4. Selective perception.  We see what we want to see.  Scenes of conditions in low-income neighborhoods create more prejudice towards minorities than raising social consciousness.  Archie Bunker was intended as a caricature of sexism, racism, homo-phobia, etc.  But the public adopted him as an iconic figure—OK to have discriminatory attitudes.
    2. Public opinion
      1. Areas:  political system; groups; leaders; and policies
      2. Functions:  psychic; social; economic
      3. Measures:  polls (scientific?); individuals, “panel” studies; ELECTIONS
      4. Dimensions:  direction and intensity
      5. Forming an opinion and potential departure points.  Formed early in life—reflections of our parents.
        1. Parental rebellion
        2. Civic education
        3. Peer groups
        4. Social/economic mobility
        5. Marriage
        6. Maturation
      6. Group influence
        1. Reference groups (interest groups)
        2. Primary groups—frequent and direct contact
        3. Categoric groups—demographics
    3. Impact of public opinion
      1. Rarely shapes elite behavior
        1. Absence of public opinion
        2. Instability of public opinion
        3. No clear perception of public opinion—difficult to know
      2. Little elite response.  Policies change when elite opinion shifts, not when the opinions of the masses shifts.  Civil rights and Vietnam War.  Negative opinion most effective—voting against someone.
      3. Manipulation of public opinion.  Sound bites; Media Opportunities; October Surprise; “Wag the Dog.”
    1. Political participation
      1. Forms:  Legitimate, Non-traditional, Extra-legal
      2. Actual levels:  Presidential elections (60%), Off-year elections (40%), State elections (30%), and Local elections (anywhere from 10-30%).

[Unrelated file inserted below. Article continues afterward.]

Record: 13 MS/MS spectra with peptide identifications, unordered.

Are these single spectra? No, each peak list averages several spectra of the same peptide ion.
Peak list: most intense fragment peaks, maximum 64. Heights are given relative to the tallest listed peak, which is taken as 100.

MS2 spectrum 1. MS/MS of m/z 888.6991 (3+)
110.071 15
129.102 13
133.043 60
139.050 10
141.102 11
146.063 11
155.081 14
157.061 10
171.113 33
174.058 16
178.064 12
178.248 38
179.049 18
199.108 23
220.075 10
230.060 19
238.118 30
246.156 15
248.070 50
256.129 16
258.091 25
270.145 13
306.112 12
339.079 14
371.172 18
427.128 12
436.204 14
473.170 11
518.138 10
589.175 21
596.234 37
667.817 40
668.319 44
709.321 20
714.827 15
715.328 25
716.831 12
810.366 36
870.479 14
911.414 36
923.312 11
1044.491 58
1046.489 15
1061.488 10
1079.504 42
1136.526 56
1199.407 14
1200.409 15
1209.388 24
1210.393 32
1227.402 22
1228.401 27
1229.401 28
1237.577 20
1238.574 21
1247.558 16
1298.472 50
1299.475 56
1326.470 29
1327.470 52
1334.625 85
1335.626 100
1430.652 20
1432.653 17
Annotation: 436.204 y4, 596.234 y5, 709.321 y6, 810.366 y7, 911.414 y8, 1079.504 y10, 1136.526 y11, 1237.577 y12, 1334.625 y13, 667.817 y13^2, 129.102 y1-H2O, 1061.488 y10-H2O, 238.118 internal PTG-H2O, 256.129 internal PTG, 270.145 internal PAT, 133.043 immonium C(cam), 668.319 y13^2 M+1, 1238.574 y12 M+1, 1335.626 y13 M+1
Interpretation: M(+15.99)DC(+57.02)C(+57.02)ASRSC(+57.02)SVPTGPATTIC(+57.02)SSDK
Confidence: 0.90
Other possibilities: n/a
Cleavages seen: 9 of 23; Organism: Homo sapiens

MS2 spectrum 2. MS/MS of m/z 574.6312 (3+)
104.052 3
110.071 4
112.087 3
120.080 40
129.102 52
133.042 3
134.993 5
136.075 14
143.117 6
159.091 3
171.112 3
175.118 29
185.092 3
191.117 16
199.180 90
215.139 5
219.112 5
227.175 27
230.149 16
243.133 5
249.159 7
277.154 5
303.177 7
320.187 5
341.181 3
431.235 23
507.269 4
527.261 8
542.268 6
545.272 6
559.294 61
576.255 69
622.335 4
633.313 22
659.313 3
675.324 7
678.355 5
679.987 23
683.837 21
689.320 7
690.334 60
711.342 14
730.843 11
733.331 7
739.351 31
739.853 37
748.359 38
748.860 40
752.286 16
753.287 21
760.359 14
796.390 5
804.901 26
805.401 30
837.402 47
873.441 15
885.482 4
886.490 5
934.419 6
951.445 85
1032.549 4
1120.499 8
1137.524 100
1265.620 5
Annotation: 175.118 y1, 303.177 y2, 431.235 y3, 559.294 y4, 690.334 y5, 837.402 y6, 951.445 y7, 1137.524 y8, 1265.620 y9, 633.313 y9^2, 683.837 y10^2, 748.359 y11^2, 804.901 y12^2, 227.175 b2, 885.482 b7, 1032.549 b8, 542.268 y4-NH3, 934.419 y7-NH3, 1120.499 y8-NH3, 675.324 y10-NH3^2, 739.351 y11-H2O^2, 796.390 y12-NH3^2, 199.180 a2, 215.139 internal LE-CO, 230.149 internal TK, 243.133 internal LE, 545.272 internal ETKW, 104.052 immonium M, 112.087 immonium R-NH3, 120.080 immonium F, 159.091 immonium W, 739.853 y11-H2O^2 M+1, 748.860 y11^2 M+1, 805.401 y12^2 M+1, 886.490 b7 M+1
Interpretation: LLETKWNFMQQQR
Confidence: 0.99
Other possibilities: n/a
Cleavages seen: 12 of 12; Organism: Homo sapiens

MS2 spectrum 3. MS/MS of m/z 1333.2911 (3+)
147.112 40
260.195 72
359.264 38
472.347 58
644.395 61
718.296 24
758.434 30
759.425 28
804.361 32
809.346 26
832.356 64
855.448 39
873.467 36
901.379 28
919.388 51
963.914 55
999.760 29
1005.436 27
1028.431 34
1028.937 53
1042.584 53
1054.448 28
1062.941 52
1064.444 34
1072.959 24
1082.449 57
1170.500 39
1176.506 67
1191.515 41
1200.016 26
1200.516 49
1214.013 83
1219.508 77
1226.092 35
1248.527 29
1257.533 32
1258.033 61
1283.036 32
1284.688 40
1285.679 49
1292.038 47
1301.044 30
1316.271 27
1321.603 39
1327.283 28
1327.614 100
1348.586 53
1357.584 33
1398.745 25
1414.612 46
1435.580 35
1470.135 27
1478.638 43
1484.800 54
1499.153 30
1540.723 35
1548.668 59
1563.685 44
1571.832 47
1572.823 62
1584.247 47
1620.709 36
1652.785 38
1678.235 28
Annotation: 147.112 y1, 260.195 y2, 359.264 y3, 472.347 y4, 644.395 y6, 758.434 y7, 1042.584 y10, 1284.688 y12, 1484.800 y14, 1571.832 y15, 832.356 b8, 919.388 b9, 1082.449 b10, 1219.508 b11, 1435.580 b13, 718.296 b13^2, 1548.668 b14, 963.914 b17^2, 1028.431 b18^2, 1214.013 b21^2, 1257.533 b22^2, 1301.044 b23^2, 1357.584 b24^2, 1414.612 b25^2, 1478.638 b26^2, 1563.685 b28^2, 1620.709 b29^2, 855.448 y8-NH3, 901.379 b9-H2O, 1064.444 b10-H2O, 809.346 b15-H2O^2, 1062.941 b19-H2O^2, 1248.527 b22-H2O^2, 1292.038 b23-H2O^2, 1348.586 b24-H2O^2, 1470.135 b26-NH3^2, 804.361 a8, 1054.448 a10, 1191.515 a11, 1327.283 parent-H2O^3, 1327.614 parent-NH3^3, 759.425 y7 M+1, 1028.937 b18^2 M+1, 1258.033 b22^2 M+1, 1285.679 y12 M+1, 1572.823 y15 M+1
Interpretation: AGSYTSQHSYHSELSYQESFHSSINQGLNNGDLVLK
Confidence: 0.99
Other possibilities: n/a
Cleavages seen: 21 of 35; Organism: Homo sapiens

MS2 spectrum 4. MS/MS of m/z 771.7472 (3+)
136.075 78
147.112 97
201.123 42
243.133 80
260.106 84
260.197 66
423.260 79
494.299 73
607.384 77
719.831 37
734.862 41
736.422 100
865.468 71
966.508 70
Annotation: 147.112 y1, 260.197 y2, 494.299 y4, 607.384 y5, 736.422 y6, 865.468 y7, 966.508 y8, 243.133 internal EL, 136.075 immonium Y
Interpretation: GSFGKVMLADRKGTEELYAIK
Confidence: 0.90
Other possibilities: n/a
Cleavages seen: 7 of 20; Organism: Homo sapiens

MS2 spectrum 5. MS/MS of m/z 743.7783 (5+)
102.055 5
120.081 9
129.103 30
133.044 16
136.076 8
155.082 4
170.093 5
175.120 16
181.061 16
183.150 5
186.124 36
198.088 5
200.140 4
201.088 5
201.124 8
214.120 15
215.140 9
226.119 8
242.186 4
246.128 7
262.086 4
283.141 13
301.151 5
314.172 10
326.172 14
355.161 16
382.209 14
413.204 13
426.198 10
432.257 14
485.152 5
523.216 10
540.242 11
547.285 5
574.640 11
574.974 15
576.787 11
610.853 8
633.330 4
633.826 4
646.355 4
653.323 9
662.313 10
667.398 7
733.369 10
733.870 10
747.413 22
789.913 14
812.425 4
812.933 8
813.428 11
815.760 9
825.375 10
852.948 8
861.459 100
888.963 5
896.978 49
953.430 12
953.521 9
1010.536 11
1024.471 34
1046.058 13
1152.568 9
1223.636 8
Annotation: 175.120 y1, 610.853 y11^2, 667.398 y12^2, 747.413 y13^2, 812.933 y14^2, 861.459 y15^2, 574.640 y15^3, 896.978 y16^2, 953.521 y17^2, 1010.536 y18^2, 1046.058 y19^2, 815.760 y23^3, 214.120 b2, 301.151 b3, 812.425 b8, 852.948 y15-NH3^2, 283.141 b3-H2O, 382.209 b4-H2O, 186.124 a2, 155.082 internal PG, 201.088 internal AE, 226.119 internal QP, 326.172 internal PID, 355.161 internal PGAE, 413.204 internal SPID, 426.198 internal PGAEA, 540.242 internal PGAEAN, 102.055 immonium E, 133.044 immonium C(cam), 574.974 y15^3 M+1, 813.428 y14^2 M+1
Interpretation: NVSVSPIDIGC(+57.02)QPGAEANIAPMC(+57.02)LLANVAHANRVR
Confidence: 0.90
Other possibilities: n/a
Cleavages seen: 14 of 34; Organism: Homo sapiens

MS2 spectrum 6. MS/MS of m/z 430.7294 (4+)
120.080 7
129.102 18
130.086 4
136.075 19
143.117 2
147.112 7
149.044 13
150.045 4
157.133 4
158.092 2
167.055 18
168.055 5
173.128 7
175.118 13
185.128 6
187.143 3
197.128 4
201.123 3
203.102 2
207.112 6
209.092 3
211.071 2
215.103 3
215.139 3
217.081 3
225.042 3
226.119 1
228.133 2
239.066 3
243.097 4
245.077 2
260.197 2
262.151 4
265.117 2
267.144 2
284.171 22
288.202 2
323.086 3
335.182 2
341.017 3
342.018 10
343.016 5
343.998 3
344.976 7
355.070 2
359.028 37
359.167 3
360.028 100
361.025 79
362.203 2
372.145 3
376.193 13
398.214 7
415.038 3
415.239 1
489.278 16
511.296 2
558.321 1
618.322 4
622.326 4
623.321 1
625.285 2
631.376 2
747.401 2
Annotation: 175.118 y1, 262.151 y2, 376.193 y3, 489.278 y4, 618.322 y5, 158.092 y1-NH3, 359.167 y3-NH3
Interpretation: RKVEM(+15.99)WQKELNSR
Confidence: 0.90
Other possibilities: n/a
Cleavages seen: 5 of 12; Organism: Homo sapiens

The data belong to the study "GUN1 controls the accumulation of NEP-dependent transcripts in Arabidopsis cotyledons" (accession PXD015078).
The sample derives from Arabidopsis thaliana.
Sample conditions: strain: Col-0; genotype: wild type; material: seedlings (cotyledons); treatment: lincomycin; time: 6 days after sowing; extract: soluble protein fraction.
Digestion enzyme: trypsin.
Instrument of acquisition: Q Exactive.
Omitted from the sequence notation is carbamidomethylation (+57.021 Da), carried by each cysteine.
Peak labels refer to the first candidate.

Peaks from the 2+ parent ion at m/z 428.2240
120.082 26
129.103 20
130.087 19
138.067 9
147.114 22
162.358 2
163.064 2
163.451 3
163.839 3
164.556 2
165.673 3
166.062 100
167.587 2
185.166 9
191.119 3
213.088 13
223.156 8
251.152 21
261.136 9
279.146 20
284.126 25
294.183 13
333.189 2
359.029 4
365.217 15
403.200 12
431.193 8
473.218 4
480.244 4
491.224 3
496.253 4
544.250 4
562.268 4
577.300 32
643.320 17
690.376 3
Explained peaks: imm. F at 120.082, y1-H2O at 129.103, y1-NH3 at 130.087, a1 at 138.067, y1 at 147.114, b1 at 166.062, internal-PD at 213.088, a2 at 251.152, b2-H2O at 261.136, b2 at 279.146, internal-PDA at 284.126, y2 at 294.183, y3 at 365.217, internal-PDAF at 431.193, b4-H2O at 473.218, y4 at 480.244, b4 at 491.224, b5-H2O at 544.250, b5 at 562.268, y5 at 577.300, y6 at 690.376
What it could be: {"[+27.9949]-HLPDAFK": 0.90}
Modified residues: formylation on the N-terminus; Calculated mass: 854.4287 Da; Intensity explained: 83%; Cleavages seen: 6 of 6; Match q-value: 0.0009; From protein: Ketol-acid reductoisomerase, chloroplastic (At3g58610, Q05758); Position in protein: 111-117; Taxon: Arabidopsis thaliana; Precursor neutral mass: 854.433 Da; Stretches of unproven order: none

3. Historical barriers to participation:  Lack of universal suffrage for many decades, literacy requirements, poll tax.
      4. Current barrier to participation?  Registration
      5. Reforms to increase participation:  Open registration, Elections on Sundays or holidays
    2. Elections
      1. Elections are not policy mandates:  no clear policy alternatives, voters unconcerned with policy, elected officials not bound by campaign pledges.
      2. Functions of elections:  symbolic reassurance, select personnel (not policy), retrospective judgments, protection against official abuse
      3. Three types of presidential elections: Sustaining (continues dominant coalition), Deviating (temporarily deviates), Critical (qualitative change).  Today:  “shared” government?
      4. Three stages of presidential elections:  pre-convention, convention, post-convention (general election
        1. Party Conventions
          1. Larry Sabato on purpose
          2. Candy Crowley on general introduction
      5. Electoral reforms to combat corruption:  Limits on campaign contributions; Disclosure requirements; public financing for presidential elections (opt out?).
      6. Citizens United


  1. Functions
    1. Interest representation—bottom up—facilitate public participation
    2. Interest mobilization—top down—generate support—possibly more significant than interest representation
    3. Resolve conflict—simplify choices—provides candidates contesting elections
    4. Education—provide most of the information that we use to make our political decisions—“indoctrination”
  2. Two-Party System
    1. History—long tradition of two party system.
    2. Institutional Explanations
      1. Proportional representation (parties represented proportional to their total vote—multi-member districts—party lists) VS. majority or plurality rule (winner-take-all—no rewards for finishing second—single-member districts)
      2. Opinion orientation—Unimodal (concentrated in the center—one “mode” or “peak”—favors two party system) VS. multimodal (more polarized, e.g., one concentration on the left, another in the middle, another on the right—with separation between each—favors multi-party system)
    3. Third Parties
      1. U.S. examples
        1. Populist—late 1800s—farmers & debtors felt alienated by both parties and formed the Populist party led by William Jennings Bryan, who won 8.5% of the vote in 1892.  In 1896 Bryan won the Democratic nomination.
        2. “Bull Moose” party—Teddy Roosevelt split the Republican party by trying to push reform too hard.  In 1912 he ras as the candidate of the progressive “Bull Moose” party.  He received 27.4% of the vote, split the Republicans, and enabled Woodrow Wilson (Democrat) to win.